- Experiencing mild symptoms
- Exposed to someone with COVID-19
- Live or work in a congregate setting
- Asked to get tested by a healthcare professional, contact investigator, or public health department.
The fee option ($119) lists “Travel” as a reason for paying if none of the criteria are met. I was thinking of ordering a LabCorp kit this month (not waiting until late July) to see how long the results take to get back and in what form.
Importantly, I also wanted to confirm that LabCorp verifies that the results are mine and not someone else’s since “at home” infers the devious possibility of a surrogate test subject. Assuming LabCorp simply takes my word that the nasal swabs come from me and not someone else, I couldn’t help but wonder how easy it might be to fool the airlines.
I was curious to see how the results are stated as tied to me. Would the wording be something like “to the best of LabCorp’s knowledge” the test results are mine? If so, does that equivocation and implied doubt void my results being accepted by an airline for international travel? Being the obsessively detailed guy I am, I began to think it’s worth $119 to find out.
But before spending over a hundred bucks, I dug deeper into Covid testing requirements to enter South Africa (my first overseas destination) to be sure at-home tests are accepted. Couldn’t find anything on the United Airlines website about it (I’m flying UA’s new nonstop to Johannesburg from Newark), so I discovered the relevant official South African government sites and poured over several pages before finding the answer at this URL:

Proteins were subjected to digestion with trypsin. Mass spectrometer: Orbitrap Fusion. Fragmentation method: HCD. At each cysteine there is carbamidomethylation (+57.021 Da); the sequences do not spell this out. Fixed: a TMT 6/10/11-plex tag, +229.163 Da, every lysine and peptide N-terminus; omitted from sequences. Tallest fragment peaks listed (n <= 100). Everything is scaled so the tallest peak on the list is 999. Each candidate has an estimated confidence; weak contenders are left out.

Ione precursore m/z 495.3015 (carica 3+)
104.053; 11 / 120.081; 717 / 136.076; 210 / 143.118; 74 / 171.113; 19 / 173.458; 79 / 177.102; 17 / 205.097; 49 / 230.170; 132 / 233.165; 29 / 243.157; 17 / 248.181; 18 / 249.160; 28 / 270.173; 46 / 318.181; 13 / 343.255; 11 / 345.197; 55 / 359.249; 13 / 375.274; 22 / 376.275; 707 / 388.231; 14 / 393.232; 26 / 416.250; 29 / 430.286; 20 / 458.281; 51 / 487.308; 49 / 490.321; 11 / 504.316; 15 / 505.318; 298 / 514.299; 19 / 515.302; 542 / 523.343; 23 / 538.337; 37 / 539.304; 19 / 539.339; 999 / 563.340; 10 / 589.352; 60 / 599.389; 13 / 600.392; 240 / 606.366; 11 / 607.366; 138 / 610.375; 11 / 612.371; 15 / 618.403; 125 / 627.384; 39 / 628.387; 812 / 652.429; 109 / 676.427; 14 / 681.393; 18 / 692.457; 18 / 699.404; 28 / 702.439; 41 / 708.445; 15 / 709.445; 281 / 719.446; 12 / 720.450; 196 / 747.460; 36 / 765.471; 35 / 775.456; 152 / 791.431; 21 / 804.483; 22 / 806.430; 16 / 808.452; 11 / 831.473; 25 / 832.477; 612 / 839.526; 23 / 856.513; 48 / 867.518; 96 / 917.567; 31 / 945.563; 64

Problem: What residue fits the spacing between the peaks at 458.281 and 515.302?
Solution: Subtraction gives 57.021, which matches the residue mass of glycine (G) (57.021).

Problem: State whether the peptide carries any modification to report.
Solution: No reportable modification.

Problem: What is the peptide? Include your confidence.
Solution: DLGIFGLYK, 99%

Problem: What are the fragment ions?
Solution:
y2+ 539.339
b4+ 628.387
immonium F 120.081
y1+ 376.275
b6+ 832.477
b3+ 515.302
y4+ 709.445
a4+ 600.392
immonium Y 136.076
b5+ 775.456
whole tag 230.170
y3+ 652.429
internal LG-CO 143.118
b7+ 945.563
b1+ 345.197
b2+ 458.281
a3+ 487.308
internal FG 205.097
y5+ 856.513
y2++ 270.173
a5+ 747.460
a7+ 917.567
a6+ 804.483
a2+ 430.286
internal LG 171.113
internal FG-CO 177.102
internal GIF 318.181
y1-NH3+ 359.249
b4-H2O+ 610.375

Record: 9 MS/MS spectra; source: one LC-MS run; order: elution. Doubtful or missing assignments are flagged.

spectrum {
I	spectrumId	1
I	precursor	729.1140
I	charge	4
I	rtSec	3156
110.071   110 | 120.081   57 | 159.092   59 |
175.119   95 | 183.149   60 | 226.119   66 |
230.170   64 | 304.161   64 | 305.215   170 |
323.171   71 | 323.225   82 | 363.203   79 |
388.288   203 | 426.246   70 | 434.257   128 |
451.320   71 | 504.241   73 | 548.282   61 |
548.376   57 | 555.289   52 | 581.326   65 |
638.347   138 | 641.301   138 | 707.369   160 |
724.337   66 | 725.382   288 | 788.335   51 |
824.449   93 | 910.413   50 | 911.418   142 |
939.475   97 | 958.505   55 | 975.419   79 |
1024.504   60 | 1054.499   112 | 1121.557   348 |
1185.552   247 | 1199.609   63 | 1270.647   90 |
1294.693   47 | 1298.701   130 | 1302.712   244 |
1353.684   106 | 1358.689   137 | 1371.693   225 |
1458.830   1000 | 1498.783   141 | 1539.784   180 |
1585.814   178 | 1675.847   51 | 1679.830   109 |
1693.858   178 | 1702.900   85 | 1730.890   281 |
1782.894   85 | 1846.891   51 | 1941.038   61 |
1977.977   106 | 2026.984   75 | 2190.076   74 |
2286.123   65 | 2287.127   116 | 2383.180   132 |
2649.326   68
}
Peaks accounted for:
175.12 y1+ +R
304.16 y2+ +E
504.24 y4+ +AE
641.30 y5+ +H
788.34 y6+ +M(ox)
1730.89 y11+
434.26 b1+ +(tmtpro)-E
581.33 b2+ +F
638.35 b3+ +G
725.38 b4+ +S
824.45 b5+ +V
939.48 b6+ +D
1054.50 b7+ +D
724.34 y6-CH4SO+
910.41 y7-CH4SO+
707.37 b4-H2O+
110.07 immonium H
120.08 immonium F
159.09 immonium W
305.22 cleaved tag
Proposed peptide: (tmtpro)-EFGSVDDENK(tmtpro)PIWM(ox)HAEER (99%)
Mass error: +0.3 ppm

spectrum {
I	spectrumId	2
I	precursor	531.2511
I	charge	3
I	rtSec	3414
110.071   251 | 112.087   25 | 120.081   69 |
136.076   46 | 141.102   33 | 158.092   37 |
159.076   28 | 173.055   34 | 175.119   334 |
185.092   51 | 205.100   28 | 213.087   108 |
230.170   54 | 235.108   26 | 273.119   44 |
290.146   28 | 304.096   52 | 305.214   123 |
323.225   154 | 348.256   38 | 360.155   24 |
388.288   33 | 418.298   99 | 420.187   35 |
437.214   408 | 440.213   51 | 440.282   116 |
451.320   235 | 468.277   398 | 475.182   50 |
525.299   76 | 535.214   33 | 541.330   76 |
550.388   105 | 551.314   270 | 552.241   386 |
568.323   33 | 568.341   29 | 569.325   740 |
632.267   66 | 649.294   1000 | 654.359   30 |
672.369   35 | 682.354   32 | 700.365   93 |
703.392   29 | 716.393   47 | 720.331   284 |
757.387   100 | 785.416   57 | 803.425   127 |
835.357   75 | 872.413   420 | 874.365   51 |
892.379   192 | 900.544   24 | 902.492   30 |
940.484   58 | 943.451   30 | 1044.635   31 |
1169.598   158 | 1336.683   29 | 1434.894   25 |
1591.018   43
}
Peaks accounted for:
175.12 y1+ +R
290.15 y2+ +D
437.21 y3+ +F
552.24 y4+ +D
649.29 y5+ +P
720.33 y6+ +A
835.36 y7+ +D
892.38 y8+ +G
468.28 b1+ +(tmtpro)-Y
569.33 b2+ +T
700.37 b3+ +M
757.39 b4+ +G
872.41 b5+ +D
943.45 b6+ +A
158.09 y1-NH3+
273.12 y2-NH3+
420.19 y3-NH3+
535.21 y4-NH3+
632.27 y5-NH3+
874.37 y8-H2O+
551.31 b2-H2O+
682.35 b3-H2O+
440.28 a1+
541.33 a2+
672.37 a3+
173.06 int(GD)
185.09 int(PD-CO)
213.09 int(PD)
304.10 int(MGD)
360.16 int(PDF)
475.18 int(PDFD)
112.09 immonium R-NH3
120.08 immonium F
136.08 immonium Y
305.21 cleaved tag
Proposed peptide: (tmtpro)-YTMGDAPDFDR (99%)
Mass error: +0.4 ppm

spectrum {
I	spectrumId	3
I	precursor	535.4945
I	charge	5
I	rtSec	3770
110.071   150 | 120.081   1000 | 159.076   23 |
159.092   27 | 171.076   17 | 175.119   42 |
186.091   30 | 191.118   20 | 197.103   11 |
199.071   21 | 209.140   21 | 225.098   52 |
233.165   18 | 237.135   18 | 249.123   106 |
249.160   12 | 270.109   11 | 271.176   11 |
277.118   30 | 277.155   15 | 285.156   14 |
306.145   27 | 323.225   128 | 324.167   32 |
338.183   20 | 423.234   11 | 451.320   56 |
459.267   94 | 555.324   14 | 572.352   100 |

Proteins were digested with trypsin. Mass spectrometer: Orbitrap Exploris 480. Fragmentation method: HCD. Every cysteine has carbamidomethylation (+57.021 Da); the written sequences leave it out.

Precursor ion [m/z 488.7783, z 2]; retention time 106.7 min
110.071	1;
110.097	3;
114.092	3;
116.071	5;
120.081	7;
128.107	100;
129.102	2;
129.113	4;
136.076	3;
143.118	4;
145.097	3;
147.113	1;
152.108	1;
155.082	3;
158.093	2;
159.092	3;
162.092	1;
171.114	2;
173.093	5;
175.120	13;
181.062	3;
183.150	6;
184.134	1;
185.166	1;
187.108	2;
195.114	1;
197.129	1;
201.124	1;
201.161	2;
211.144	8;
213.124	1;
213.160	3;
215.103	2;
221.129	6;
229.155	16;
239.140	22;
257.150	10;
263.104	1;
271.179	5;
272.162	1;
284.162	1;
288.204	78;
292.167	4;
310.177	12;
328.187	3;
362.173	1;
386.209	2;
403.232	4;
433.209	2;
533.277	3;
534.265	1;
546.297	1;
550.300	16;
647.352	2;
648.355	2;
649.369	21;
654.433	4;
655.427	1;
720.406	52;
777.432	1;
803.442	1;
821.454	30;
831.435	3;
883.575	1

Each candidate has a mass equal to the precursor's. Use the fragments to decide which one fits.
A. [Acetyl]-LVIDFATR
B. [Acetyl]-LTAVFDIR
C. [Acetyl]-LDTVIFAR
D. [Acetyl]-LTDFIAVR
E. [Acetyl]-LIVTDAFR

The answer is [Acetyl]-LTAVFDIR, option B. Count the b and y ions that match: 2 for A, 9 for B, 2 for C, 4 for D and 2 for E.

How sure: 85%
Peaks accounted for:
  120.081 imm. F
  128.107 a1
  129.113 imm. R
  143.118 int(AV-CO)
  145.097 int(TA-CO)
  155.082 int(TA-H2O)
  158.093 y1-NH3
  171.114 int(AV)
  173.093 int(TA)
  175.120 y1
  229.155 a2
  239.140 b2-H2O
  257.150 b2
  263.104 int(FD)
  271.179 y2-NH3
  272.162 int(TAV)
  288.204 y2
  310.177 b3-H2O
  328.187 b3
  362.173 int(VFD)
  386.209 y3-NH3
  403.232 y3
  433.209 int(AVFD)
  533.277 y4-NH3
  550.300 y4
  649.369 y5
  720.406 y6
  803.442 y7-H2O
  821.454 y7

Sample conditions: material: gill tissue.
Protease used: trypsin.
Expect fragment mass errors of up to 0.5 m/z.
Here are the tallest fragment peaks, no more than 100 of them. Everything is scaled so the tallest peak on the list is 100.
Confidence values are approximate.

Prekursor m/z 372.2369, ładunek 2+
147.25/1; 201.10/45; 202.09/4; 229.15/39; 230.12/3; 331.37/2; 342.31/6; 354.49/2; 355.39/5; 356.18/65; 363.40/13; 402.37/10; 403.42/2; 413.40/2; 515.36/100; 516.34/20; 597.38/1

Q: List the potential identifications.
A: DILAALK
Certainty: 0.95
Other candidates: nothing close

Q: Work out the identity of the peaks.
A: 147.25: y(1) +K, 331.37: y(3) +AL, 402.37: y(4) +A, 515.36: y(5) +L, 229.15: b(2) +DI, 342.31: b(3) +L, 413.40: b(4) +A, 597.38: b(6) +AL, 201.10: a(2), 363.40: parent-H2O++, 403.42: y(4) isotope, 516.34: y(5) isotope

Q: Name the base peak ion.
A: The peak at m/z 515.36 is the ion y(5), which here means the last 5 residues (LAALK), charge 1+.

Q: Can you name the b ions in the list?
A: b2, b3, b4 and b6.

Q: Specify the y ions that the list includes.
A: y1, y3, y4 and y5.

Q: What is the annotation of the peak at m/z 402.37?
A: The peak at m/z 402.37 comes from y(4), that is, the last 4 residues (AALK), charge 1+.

Are home PCR tests allowed, which are sent to a testing laboratory? No, PCR tests must be performed by a certified medical practitioner.
Bummer! Back to square one, which is the county health department mobile clinics. Like gypsy caravans, they keep moving from place to place. So I’ll have to hunt down the nearest one—assuming they are still operating in July—three days before my international flight. I hope that a county health department nurse qualifies as a “certified medical practitioner” in the eyes of South African officials.
At the same South African government site I also found this troubling statement pertaining to travel insurance: